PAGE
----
Updated: Feb 28, 2019

If you're an independent restaurant chances are that you're using purchases as your COGS which means that you're not properly calculating your true Cost of Goods Sold and its probably costing you money! This article will teach you to properly calculate your COGS and record the entry into your accounting software.

COGS is an acronym which stands for Cost of Goods Sold which describes "the actual cost of the items that you sell or sold during a specific period". For example, if I paid $20 for 100 tomatoes, each tomato would have a cost of .20 cents. If I sold 10 of those tomatoes my COGS for those sold tomatoes would be (10 x .20) $2.00.

Calculating the cost of 10 sold tomatoes is simple, however if you apply that same logic to hundreds of items and include such factors as yield and metric conversion, calculating your COGS becomes a little more challenging. But the problem isn't calculating COGS itself, the problem is that instead of using the COGS formula, many restaurants simply use their purchases instead. So in other words, if my restaurant generated $100,000 in monthly revenue and I purchased $30,000 worth of inventory during the month, I would simply use the $30,000 purchase as my COGS and this would be INCORRECT! Their are various potential problems with using purchases as your COGS but for this article we'll focus on the fact that it can be misleading. For example, if you purchase $30,000 worth of inventory but you think that your manager should've purchased less, then you might assume that there's a problem when in fact there is not. The extra items purchased should technically be on your shelf, ready to be sold. Therefore, by using purchases as your COGS you have no idea if you have a problem or not.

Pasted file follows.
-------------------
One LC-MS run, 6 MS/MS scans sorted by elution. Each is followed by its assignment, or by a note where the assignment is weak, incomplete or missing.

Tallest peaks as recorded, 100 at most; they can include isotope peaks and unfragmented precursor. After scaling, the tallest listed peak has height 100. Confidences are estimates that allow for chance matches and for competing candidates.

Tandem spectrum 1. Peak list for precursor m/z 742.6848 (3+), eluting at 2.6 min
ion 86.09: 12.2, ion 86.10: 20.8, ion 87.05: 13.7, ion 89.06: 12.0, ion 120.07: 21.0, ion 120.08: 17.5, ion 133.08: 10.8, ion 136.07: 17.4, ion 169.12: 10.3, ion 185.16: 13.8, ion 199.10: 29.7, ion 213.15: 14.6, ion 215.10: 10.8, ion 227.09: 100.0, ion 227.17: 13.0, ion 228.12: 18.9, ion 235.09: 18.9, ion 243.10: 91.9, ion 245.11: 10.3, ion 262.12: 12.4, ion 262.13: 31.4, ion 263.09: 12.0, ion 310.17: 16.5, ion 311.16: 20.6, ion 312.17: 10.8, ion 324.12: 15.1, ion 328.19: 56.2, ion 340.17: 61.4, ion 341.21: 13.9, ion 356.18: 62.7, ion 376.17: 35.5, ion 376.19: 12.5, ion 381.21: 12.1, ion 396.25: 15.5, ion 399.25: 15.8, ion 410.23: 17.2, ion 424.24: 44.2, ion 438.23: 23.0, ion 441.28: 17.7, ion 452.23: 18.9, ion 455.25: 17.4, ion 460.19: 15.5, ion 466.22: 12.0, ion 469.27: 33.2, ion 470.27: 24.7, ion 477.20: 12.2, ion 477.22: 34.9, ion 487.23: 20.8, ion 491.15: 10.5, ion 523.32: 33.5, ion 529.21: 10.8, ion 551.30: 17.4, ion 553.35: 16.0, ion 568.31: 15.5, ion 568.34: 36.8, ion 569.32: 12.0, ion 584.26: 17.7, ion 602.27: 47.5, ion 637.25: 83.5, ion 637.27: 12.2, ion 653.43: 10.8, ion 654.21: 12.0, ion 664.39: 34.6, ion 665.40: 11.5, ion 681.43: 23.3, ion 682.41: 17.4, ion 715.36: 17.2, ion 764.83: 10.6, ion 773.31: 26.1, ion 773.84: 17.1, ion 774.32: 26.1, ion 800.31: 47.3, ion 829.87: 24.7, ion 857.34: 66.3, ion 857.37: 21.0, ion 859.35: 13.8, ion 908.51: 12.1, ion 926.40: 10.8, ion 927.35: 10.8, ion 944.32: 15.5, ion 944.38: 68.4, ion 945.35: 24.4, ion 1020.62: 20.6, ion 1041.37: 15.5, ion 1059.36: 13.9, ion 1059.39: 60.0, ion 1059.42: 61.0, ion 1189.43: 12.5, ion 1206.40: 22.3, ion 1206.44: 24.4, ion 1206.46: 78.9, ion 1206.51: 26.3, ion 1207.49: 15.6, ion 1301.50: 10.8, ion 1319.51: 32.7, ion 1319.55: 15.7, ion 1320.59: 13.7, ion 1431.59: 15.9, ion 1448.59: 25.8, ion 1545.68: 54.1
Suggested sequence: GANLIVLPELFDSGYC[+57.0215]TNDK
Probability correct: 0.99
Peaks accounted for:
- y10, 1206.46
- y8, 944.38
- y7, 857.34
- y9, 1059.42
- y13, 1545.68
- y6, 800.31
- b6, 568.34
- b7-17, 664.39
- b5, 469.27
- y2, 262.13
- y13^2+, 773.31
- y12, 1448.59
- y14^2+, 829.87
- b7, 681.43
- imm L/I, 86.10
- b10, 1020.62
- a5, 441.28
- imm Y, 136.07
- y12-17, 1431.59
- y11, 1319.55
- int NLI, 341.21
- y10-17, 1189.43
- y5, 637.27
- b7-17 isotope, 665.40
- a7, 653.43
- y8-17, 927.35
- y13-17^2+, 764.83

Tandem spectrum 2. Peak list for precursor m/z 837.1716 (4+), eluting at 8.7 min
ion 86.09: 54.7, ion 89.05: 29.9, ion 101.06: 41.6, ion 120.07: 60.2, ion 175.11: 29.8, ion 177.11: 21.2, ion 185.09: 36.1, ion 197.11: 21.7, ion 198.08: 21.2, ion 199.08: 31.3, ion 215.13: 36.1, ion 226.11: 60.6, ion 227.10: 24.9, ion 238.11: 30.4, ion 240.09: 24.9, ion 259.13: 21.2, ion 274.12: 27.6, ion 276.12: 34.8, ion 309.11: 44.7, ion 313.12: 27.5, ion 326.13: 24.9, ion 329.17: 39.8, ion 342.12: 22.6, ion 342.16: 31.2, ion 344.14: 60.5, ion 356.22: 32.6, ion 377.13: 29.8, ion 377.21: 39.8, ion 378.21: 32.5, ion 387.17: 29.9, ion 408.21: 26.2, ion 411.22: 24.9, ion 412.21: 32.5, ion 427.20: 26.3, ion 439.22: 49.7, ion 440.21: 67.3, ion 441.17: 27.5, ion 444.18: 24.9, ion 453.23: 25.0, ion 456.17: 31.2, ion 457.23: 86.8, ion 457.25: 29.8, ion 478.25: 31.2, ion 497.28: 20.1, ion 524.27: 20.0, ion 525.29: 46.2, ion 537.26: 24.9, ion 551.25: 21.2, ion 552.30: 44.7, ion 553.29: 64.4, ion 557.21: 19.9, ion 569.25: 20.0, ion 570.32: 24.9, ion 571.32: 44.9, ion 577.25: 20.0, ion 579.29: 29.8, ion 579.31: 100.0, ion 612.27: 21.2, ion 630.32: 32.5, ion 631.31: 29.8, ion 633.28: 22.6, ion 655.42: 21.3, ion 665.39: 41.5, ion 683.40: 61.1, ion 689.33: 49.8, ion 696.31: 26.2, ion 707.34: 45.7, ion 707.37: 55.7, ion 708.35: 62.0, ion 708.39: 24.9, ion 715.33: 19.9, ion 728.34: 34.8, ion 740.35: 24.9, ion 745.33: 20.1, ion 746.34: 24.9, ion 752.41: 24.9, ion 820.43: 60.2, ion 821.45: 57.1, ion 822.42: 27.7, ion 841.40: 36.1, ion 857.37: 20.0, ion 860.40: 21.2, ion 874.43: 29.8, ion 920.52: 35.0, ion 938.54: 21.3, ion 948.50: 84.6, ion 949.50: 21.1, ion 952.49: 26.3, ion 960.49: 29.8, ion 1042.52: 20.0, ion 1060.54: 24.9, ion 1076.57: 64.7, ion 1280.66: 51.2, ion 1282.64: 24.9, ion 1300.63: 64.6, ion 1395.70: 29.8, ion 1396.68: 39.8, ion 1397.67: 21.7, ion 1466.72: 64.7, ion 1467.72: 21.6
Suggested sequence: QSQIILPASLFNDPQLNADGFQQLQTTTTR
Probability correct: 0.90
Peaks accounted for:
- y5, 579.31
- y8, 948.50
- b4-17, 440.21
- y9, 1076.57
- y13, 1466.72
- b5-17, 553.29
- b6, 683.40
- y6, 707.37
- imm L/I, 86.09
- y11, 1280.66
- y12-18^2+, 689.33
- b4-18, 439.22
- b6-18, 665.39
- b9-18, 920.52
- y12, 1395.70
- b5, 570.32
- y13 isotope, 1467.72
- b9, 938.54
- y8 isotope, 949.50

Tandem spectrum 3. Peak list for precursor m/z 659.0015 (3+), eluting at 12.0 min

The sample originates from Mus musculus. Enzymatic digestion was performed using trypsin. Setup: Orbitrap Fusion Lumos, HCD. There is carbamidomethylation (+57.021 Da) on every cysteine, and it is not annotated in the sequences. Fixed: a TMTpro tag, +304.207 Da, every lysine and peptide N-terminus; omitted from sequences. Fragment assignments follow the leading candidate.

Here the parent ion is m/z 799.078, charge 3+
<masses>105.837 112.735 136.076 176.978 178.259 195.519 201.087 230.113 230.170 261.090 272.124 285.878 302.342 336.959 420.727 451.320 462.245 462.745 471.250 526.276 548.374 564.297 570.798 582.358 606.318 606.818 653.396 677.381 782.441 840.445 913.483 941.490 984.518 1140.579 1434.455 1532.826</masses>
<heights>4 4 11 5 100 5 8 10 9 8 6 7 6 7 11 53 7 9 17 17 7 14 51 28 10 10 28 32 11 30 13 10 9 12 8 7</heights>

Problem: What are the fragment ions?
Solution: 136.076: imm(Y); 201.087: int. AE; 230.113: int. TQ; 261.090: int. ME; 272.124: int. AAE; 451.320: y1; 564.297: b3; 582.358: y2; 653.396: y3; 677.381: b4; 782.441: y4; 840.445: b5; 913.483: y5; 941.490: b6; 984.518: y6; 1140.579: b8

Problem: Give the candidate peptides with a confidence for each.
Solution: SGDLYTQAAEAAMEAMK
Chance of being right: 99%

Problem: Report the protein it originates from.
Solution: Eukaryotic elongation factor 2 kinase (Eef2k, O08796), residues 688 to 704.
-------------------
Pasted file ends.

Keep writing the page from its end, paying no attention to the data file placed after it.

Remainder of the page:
By correctly using COGS you can determine how much inventory is on-hand, measure your estimated shrinkage and if you dig deep enough you can even identify the exact items causing the shrinkage.

Restaurants who fail to properly calculate their COGS have a more difficult time of identifying problems because they follow the wrong data.

The standard formula for calculating your correct COGS is as follows:

beginning inventory + purchases - ending inventory = COGS

To calculate your beginning and ending inventory you must do an actual inventory count of all items in-house then multiply the items counted by their individual cost. For example, if I count 80 apples and each apple cost .20 cents, my inventory value would be $16.

Full inventory counts are typically done on the first day of each month prior to you opening for the day. To make these entries into your accounting software you will need to do what's called a journal entry. Don't panic, journal entries aren't that difficult and we'll walk you thru it.

Journal entries are used by your bookkeeper to make entries into your financials when existing modules won't work for the task. For example, if I want to pay my employees I simply go in and use the payroll feature to write a check and everything is properly stored in my financials. If I want to enter a vendors invoice I simply go to the vendor invoicing section, enter the data and the information is properly stored in my financials. Journal entries are typically used when there's no pre-set tool available for the required task.